Useful Accessories for the Sigma DP2M
I thought it might be interesting for other DP2M users to know which accessories are useful for me. Keep in mind that I’m mainly doing landscape and travel photography.
Batteries and charger
Some spare batteries are really necessary because one fully charged battery lasts only for about 100 images. I bought 6 spare batteries and decided to get the original Sigma batteries because most of the non-OEM batteries have to be modified to fit in the DP2M (you often have to cut with a knife some additional grooves in the plastic shell). The Ricoh OEM-batteries that also fit in the DP2M are more expensive than the Sigma ones in Germany and are therefore no alternative. For the future I’ve planned to buy another charger because charging 6 batteries during the night after a long shooting day with only one charger is probably not very funny.
I’ve tested different carrying straps, but finally bought the Leica X1/X2 carrying strap for my DP2M. It is not cheap, but the quality is much better compared to the cheaper alternatives I had tried.
Typically I use three different types of filters for landscape shooting.
I use polfilters for reducing reflections on water surfaces and/or leaves and sometimes, but rather seldom, for raising the contrast between clouds and the blue sky.
ND-filters are used mainly in combination with flowing or moving water to give it a silky-milky smooth look and a nice contrast to non-moving objects like rocks. Sometimes you also get nice effects by using a ND-filter with moving clouds or wind-blown plants or leaves. My favorite strengths are 1.8 and 3.0. Since my DP2M kit should be a lightweight minimalistic kit I only have the 1.8 in 49mm, but could probably also live with just one 3.0.
My favorite brands for filters are B+W and Heliopan. I bought the following pol- and ND-filters for my DP2M:
B+W 49mm ND 1.8 MRC F-Pro ND-filter
B+W 49mm Kaesemann C-Pol MRC nano XS-Pro polfilter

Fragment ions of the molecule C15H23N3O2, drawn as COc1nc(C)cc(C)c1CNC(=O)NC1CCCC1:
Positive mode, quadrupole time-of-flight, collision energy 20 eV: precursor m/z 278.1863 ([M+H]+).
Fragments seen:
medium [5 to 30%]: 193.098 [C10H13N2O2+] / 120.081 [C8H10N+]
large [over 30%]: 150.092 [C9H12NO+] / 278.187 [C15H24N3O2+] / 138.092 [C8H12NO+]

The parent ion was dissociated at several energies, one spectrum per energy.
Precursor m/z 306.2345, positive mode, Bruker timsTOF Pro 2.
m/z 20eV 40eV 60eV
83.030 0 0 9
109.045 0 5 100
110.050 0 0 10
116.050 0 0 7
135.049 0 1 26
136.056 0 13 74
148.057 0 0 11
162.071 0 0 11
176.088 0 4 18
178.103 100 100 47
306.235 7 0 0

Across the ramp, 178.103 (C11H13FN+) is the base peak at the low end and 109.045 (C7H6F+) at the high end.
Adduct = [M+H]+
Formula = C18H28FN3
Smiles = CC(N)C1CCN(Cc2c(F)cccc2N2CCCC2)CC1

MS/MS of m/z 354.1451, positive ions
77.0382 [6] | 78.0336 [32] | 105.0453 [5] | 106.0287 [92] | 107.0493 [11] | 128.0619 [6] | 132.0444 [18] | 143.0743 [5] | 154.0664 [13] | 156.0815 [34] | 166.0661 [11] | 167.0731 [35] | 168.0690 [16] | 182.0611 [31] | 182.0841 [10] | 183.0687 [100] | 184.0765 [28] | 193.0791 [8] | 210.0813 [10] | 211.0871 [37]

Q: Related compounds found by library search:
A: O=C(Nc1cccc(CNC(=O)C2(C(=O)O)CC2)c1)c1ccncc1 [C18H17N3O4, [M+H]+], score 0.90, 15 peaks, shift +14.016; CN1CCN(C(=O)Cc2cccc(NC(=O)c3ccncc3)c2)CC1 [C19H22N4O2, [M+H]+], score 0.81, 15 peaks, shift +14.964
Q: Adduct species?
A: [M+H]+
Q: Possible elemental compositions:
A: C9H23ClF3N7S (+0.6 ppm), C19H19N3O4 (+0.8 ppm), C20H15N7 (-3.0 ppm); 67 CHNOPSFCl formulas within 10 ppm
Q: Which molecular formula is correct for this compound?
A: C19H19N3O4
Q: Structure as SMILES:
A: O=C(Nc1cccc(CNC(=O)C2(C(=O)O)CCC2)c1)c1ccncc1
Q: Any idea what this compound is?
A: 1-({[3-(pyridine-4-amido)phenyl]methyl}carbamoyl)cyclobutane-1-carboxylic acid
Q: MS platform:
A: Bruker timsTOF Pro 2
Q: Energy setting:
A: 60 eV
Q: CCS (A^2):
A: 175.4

For landscapes I often use a graduated neutral density (GND) filter to reduce the contrast between the darker foreground and the lighter sky. While I often do the final adjustments with the more flexible digital GND function in Lightroom, the GND filter helps to keep the RAW data of the image within the dynamic range of the camera is therefore prerequisite for any further high quality adjustments in LR.
With my DSLR cameras I always used Lee GND filters which are of great quality and have no color cast. But they are only available in large sizes and it makes in my opinion no sense to carry filters that are larger than the camera. Therefore I decided to use Cokin series A filters for my DP2M (and also for my Leica M9). They are made of the same material (resin) as the Lee filters but are a bit more sensitive to scratches. But since they are cheap (12€ instead of 100€ for a Lee filter) I just throw them away after each longer trip and buy a new clean one.
Cokin filters can sometimes have a slight color cast, which was a big problem in the past when used with slide films. But with digital images this is easily corrected by a slight white balance adjustment and therefore not really a problem anymore. Besides this the quality of the Cokin filters is quite good. If you use just one filter (and a clean one) there is only a very small reduction of sharpness and contrast visible in the images, probably less than the reduction in sharpness due to diffraction if you stop down from f/8 to f/11.